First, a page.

The Buckley Program hosted Professor Patrick Deneen for a seminar series from March 12th to 26th. The seminar was titled “Reviving the Mixed Constitution: How to Overcome the Elite-Populist Divide.” Patrick Deneen is Professor of Political Science and holds the David A. Potenziani Memorial Chair of Constitutional Studies at the University of Notre Dame. He […]
The Buckley Program hosted Dr. Michael Auslin for a seminar series on the Turbulent Pacific from February 12th to 26th. Michael Auslin, PhD, is the Payson J. Treat Distinguished Research Fellow in Contemporary Asia at the Hoover Institution, Stanford University. A historian by training, he specializes in US policy in Asia and geopolitical issues in […]
By Hovik Minasyan What is the name of your state senator? How about your councilmember? I dare say most Americans cannot name a single local representative. This is a massive problem. The roads in your city, the schools that your kids go to, and sales tax that you pay are all decided at the local […]
Why has America retreated from marriage? Because marriage requires stability, trust, and commitment to partnership above all.
“The fascinating discussion lamented the loss of chivalry, explored the dark side of the liberal feminist movement, and taught us all that equality does not mean ignoring differences, it means celebrating them.”
“Pride is a fundamental flaw of humanity and socialism will always tempt a proud few to its cause. As such, socialism will never completely disappear nor should we be surprised at its revivals.”
“In lieu of a simple overview of the author’s life and achievements, experts Jay Nordlinger and Daniel Mahoney balanced interesting facts on Solzhenitsyn and personal anecdotes about their own experiences with his work…by understanding Solzhenitsyn, first and foremost, as another human being rather than just an artistic genius, they added a new dimension to his works.”
“Perhaps the best method of achieving a ‘repristination’ of modern conservatism, as Bill Buckley called it, is exactly what Dr. Hayward’s seminar set out to do: read, think, debate, and, most importantly, listen.”
“In [Dr. Laffer’s] eyes, the United States is still the most free-trade nation in the world; however, he believes a world with no trade barriers would be most beneficial for economic prosperity.”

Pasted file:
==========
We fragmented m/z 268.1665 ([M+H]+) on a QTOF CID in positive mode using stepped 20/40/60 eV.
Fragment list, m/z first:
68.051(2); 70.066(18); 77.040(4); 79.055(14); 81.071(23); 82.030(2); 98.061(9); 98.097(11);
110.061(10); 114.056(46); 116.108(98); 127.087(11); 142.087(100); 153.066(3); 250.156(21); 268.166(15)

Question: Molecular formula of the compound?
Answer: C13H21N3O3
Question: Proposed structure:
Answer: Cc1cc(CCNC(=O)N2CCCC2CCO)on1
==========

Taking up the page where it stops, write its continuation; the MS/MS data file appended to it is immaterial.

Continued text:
“From the very beginning, however, it was clear that these two intellectuals refused to succumb to the lesser angels of our present politics. Though their legal positions in Heller might have been antithetical, the two began their interviews, conducted separately, expressing a nearly identical sentiment: litigation is not the solution.”
“Mr. Cass’ general view on climate change can be summarized as the following: it is happening and humans are causing it, but it is not as serious or urgent an issue as most people believe…the slight warming of the globe over a long period of time will be something humans can easily deal with, and he believes that the issue has been blown drastically out of proportion.”
AEI Scholar Roslyn Layton, recent guest of the Buckley Program and expert on Net Neutrality and digital privacy issues, provided this reading list for fellows including articles, blogs, podcasts, and book recommendations!
“…a great conversation about not only the state of politics but how the history of presidential power and restraint can help us better understand an often confusing administration.”
“For Bush, conservatism strives to create a future by learning from the lessons of the past. ‘If there was ever need for a Bill Buckley-like approach to transforming conservatism in this country, it is right now,’ Bush noted, pointing to William F. Buckley, Jr.’s trademark brand of intellectual, no-nonsense debate. ‘When there is a breakdown of public discourse, everyone loses.’”
“The Buckley Program is not a group of radical, ill-intentioned Conservatives trying to stay relevant through sensationalizing trivial news, but rather a group of conscientious and pragmatic thinkers who seek truth in a complex society—much as all Yalies are here to do.”
“[Governor Bush] highlighted that ‘our politics mirror culture.’ In his eyes, insults took precedence in 2016 not just as a result of the actions of our politicians, but because the culture of America condoned and even endorsed them.”
“Universities in particular, as opposed to the rest of the world, are supposed to be “safe spaces” where ideas can be vigorously debated. This is where that social progress occurs…by suppressing this here, we are stunting our social progress.”